News & Politics

What Do Local Chefs Make for Their Thanksgiving Dinners?

Chefs from Sou’Wester to Birch & Barley fill you on their favorite Thanksgiving recipes.

If you’ve ever wanted to go beyond the typical turkey and mashed potatoes for Thanksgiving, look to what chefs serve when they’re eating at home. Rachael Harriman of Sou’Wester tells how to create the stuffing her family has made for generations. Keep everyone sticking around for dessert with the cranberry-walnut pie that Buck’s Fishing & Camping chef Vickie Reh has been perfecting for more than 25 years.

All recipes serve six to eight.

Brian Wilson, Eola

Kabocha-Squash Soup With Spiced Crème Fraîche and Cocoa Powder

3 medium kabocha squash, about 6 pounds total
4 tablespoons butter
3 tablespoons olive oil, plus more as needed
Thyme sprigs as needed
2 medium onions, diced
1 large garlic clove, chopped
2 celery stalks, chopped
1 bay leaf
1 dash cayenne pepper
3 tablespoons sherry vinegar
1 cup Madeira or dry sherry
4 quarts light chicken stock or vegetable stock
1 cup crème fraîche
1 tablespoon heavy cream
1⁄8 teaspoon grated nutmeg
Cocoa powder as needed
Salt and pepper to taste

Preheat the oven to 375 degrees.

Slice the squash in half and remove the seeds. Slice into quarters. Place the squash into a shallow roasting pan and season with salt and pepper. Evenly distribute the butter over the squash, then drizzle it with a little olive oil. Top with a few thyme sprigs, cover the pan with foil, and roast in the oven for 20 to 25 minutes or until the squash is just tender. Remove the foil and let the squash cool in the pan. Discard the thyme stems. When the squash is cool enough to handle, scrape all of the flesh from the skin and discard the skins. Reserve the flesh and any juices that have accumulated at the bottom of the roasting pan.

In a large heavy-bottomed pot, begin heating 3 tablespoons of olive oil over medium heat. Add the onion, garlic, celery, and bay leaf. Add a pinch of salt and the cayenne. Sauté the vegetables gently until they’re just translucent, about 5 to 6 minutes. Add the sherry vinegar and cook until it has completely evaporated. Add the Madeira or sherry and cook until it’s almost dry and a little syrupy. Add the reserved squash and juices, cover the pot, and turn the heat down to low. Stirring occasionally, cook the squash and vegetables together for 15 minutes. Add the chicken or vegetable stock, turn the heat up to medium-high, and bring up to a simmer. Simmer for 5 minutes. Remove the soup from the heat. Discard the bay leaf. Working in batches, purée the soup in a blender. Adjust the seasoning to taste. If the soup is too thick, thin with additional warm stock. If it’s too thin, simmer the puréed soup on the stove over medium heat until desired thickness. Mix the crème fraîche, heavy cream, nutmeg, and a small pinch of salt in a bowl.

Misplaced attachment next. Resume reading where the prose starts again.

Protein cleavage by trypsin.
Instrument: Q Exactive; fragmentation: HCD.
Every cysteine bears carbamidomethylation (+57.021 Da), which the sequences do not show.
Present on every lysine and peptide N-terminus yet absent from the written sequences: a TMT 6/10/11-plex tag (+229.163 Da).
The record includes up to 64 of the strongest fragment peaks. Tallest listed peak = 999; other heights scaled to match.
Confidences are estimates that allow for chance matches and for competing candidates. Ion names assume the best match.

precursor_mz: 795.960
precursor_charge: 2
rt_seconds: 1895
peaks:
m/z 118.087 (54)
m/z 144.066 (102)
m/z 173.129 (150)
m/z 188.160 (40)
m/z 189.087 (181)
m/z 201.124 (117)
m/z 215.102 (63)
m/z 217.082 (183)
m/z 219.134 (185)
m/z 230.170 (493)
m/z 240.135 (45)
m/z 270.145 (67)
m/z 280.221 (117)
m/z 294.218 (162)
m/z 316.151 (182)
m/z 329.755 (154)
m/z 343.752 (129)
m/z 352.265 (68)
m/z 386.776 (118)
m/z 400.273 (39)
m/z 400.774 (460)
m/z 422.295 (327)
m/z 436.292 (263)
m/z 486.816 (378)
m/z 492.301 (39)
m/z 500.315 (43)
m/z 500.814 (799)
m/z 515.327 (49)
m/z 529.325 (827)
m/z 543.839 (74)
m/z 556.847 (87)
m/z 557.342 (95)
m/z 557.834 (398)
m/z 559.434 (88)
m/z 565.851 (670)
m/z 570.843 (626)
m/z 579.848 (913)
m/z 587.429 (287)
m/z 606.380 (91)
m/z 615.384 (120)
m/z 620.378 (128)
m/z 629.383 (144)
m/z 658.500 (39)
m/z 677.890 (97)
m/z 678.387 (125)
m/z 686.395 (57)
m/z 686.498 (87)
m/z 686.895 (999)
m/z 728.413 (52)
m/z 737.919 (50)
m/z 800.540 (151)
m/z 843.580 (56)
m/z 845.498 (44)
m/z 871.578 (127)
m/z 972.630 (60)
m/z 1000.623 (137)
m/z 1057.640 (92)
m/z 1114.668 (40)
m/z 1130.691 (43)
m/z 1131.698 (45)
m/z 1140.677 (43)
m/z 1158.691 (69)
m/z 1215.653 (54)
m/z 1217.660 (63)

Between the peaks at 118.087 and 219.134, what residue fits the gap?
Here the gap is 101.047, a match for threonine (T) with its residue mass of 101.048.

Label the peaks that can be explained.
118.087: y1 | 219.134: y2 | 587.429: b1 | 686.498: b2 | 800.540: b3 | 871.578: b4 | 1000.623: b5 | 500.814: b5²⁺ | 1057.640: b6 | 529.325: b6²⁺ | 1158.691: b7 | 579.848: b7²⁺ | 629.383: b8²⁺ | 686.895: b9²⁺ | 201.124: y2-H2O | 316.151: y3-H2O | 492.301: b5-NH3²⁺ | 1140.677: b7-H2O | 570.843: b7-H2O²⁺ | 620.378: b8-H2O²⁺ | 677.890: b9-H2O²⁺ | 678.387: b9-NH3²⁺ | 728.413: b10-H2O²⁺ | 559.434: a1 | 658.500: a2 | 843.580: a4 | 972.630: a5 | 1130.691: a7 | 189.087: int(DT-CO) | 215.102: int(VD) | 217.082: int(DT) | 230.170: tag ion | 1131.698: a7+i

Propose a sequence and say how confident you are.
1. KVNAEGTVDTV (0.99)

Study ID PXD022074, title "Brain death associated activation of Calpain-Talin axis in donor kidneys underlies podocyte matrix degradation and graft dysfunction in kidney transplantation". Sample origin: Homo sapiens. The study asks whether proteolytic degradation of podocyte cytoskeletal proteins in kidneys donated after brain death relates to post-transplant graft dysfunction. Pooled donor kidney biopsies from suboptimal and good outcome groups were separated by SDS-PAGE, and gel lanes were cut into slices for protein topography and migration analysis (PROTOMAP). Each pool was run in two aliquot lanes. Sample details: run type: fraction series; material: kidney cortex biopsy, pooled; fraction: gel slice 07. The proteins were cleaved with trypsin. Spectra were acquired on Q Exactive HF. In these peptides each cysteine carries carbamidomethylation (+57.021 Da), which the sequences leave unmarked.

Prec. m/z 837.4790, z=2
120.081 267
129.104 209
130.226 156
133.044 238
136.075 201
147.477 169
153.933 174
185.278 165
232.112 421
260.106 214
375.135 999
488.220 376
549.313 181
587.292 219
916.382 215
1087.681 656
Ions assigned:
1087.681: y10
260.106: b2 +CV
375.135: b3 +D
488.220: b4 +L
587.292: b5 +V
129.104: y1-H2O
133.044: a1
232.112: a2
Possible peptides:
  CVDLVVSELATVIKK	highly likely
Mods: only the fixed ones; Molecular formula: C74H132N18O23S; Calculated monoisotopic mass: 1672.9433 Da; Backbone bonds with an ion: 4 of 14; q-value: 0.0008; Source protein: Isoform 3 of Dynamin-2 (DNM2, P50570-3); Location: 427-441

To serve, ladle the soup into warm soup bowls, top with the crème fraîche, and dust with cocoa powder.

Roasted Brussels Sprouts With Pancetta, Almonds, and Mustard

2 pounds Brussels sprouts
2 tablespoons butter, cut into pieces
¾ cup skin-on chopped almond pieces
4 ounces pancetta, sliced thinly or diced to ¼-inch cubes
1 small shallot, diced
1 teaspoon whole-grain mustard
1 teaspoon Dijon mustard
¾ cup light olive oil plus more for drizzling the sheet pan

Preheat the oven to 350 degrees.

Slice the Brussels sprouts in half and remove any discolored or dirty outer leaves. Drizzle a sheet pan with olive oil. Place the Brussels sprouts, cut side down, on the pan and season with salt. Dot the pan with the butter. Roast in the oven until the sprouts are tender and the cut side has browned and slightly caramelized, about 30 to 40 minutes. Let cool. Cut each Brussels sprout in half again to make quarters. Place them in a large bowl and set aside.

Toast the almond pieces in a pan in the oven until just fragrant but not burned, about 5 minutes. Add the almonds to the bowl of Brussels sprouts.

Place a heavy-bottomed sauté pan over medium heat and cook the pancetta as you would bacon until it’s crisp and has rendered a good amount of fat. Remove the pancetta from the pan and add to the bowl with the sprouts and almonds. Turn the heat down to low and, in the same pan, add the diced shallot. Sauté the shallot without coloring until it’s tender, 2 to 3 minutes. Remove the pan from the heat and stir in both mustards. Add the olive oil and stir to make a vinaigrette. Taste and adjust the seasoning as desired.

Mix the sprouts, almonds, and pancetta in the bowl to distribute evenly. Arrange the mixture on a serving platter and drizzle the warm vinaigrette over the top, using as much as desired. Save any remaining vinaigrette.
Rachael Harriman, Sou’Wester

Mom’s Thanksgiving Stuffing

1 Spanish onion, minced